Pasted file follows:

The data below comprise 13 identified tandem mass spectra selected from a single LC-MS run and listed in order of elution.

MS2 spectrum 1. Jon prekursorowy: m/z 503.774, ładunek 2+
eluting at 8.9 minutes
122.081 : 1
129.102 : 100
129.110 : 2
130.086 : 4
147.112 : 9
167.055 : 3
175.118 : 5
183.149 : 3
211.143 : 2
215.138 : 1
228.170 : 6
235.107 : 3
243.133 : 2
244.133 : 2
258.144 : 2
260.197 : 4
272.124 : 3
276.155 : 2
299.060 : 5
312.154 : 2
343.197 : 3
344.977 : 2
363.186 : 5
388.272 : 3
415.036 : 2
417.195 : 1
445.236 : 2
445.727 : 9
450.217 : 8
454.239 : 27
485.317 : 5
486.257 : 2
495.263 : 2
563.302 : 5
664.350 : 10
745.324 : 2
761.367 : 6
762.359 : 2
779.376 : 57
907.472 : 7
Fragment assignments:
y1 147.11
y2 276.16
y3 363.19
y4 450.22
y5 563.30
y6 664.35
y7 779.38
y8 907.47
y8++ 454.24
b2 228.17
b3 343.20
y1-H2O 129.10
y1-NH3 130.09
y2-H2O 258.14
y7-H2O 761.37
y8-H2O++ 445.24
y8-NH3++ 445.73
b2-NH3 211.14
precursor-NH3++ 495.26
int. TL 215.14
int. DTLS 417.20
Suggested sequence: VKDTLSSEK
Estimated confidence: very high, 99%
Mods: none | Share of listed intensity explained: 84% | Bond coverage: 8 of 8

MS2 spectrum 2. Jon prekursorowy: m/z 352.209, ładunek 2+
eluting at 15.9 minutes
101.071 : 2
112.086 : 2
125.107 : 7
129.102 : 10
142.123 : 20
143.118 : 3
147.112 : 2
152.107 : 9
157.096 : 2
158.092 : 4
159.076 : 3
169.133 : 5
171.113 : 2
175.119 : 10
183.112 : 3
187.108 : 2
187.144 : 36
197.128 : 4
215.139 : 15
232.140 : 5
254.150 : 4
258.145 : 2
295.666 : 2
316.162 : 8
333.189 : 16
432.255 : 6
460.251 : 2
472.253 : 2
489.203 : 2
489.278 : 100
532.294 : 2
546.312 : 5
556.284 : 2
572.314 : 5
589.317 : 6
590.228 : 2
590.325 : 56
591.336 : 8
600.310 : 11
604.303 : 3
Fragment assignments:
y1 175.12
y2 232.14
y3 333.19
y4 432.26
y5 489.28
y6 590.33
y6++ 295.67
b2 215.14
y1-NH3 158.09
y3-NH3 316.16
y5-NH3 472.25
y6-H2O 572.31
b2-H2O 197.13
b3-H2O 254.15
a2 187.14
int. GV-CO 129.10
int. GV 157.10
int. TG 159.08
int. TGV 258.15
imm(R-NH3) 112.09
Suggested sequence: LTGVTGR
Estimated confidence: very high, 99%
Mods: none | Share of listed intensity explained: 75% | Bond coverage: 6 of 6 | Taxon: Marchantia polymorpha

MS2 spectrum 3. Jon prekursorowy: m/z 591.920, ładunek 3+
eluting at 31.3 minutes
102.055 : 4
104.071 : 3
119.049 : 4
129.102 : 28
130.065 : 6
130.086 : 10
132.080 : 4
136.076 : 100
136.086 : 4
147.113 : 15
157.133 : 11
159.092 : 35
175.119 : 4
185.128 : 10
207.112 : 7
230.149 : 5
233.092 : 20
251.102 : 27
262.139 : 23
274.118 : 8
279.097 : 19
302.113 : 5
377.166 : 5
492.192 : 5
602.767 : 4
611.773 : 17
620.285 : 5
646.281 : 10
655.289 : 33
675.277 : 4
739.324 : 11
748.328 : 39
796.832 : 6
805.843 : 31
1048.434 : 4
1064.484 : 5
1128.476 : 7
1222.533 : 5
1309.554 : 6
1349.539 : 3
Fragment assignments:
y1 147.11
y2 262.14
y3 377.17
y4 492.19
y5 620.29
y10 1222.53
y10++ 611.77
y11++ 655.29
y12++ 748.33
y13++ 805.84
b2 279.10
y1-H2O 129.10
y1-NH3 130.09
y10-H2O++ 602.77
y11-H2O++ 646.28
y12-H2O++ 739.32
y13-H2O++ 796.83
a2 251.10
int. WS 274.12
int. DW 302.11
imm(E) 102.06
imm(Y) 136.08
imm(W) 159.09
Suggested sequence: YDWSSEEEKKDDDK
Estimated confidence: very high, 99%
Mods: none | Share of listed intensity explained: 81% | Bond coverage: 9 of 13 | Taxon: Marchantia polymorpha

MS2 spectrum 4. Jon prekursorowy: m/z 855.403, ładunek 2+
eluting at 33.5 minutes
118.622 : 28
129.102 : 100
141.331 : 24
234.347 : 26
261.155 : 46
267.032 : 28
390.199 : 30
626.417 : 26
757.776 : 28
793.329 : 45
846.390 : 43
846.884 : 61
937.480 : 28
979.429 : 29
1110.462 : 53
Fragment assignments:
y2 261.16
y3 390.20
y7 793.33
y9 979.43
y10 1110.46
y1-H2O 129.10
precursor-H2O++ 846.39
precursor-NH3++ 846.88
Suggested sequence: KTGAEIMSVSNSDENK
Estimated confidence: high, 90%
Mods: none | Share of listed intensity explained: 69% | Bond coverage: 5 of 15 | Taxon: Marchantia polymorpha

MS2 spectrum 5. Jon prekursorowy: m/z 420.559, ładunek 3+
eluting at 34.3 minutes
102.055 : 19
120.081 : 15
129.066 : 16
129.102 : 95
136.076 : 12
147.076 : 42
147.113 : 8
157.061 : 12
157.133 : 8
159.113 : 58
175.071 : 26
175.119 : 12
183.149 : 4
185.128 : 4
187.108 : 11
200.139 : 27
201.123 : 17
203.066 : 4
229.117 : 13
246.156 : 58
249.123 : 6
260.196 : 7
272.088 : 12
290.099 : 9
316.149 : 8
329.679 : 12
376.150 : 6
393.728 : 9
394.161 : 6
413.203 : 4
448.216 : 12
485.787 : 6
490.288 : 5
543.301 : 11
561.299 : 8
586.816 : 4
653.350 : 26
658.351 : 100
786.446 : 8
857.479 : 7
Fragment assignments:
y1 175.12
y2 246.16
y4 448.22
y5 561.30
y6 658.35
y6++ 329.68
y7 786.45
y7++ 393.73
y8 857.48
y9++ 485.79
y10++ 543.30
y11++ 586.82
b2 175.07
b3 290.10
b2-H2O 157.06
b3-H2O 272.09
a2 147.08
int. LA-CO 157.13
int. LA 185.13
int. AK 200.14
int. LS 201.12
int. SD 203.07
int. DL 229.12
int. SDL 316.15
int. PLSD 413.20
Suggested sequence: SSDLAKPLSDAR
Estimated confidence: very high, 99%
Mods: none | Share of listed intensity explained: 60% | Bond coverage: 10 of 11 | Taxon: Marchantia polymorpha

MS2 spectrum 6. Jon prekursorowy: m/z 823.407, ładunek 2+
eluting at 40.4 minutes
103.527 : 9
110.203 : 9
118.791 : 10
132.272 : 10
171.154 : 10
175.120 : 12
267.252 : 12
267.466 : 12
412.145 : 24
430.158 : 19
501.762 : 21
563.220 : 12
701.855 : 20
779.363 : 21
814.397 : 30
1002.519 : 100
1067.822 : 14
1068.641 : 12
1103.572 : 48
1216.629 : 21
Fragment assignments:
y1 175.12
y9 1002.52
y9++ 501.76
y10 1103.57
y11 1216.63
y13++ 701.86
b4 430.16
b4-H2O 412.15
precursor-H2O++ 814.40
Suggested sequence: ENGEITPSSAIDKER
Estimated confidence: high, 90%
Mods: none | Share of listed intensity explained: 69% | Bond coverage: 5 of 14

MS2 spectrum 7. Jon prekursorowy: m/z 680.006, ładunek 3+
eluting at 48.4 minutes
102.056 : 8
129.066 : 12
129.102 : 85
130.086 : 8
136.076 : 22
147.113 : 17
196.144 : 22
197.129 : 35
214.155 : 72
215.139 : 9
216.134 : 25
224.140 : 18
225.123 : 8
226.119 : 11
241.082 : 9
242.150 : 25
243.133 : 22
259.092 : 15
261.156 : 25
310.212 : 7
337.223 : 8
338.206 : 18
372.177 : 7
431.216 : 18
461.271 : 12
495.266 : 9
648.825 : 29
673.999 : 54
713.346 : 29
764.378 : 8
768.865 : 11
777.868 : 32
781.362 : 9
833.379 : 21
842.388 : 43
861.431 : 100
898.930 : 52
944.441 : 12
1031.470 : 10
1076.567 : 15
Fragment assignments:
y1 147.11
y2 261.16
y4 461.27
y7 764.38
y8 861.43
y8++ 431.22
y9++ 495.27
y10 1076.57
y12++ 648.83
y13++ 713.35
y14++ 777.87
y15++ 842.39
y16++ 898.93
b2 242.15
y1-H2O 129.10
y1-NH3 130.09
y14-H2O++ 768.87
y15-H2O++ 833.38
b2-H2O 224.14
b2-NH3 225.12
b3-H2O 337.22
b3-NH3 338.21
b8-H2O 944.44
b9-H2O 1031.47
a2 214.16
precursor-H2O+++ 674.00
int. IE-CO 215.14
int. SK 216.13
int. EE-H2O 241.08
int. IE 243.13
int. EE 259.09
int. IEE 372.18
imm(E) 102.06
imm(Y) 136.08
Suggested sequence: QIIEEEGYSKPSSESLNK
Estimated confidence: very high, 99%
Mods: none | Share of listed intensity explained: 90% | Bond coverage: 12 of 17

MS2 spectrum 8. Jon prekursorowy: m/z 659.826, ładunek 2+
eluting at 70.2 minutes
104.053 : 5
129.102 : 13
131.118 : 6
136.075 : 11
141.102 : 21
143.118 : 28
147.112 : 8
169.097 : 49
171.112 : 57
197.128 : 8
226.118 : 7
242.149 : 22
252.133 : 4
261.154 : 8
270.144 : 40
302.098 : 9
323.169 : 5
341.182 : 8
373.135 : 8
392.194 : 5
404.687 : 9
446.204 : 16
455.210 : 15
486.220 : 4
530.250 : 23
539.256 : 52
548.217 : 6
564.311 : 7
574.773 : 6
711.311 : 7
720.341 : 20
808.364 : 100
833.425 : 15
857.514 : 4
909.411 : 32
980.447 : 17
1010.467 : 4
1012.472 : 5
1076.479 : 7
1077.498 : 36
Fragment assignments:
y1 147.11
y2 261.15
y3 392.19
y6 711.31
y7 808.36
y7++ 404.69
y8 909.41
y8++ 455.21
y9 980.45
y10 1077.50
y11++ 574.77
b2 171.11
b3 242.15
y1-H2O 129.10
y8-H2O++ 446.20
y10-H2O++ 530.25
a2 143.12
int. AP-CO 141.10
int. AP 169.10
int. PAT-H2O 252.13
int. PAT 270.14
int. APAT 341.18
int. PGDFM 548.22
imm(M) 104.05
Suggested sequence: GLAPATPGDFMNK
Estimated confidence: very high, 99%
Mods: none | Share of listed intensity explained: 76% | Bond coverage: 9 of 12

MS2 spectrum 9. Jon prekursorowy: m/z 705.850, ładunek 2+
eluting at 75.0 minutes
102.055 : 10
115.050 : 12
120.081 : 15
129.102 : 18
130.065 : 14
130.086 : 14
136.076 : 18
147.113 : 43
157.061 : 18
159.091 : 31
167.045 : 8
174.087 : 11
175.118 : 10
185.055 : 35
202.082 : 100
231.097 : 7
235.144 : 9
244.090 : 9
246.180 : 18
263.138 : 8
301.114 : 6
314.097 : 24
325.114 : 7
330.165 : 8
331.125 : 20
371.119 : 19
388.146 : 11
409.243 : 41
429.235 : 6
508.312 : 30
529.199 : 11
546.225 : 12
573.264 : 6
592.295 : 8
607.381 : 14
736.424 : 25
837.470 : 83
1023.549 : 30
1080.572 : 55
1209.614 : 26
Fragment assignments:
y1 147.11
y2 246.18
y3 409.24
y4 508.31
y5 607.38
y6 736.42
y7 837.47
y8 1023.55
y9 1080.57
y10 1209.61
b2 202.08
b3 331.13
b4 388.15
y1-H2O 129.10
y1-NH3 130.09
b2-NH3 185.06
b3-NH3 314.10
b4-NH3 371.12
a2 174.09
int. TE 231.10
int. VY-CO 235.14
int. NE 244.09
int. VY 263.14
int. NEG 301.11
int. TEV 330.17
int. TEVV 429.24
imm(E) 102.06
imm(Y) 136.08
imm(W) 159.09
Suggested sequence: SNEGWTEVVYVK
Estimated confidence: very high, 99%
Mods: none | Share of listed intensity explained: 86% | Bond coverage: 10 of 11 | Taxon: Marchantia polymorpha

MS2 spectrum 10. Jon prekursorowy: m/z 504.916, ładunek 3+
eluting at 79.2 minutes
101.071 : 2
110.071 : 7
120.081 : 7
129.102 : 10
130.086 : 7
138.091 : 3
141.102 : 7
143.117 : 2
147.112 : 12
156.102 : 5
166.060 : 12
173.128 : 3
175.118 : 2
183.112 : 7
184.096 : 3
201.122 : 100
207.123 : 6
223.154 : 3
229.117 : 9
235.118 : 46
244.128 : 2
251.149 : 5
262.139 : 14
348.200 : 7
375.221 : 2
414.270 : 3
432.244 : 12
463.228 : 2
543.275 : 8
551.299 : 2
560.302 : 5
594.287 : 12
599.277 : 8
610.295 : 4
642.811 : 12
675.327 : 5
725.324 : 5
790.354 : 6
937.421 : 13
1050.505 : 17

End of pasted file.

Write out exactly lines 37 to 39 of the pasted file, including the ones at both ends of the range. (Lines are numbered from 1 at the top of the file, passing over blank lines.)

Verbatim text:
563.302 : 5
664.350 : 10
745.324 : 2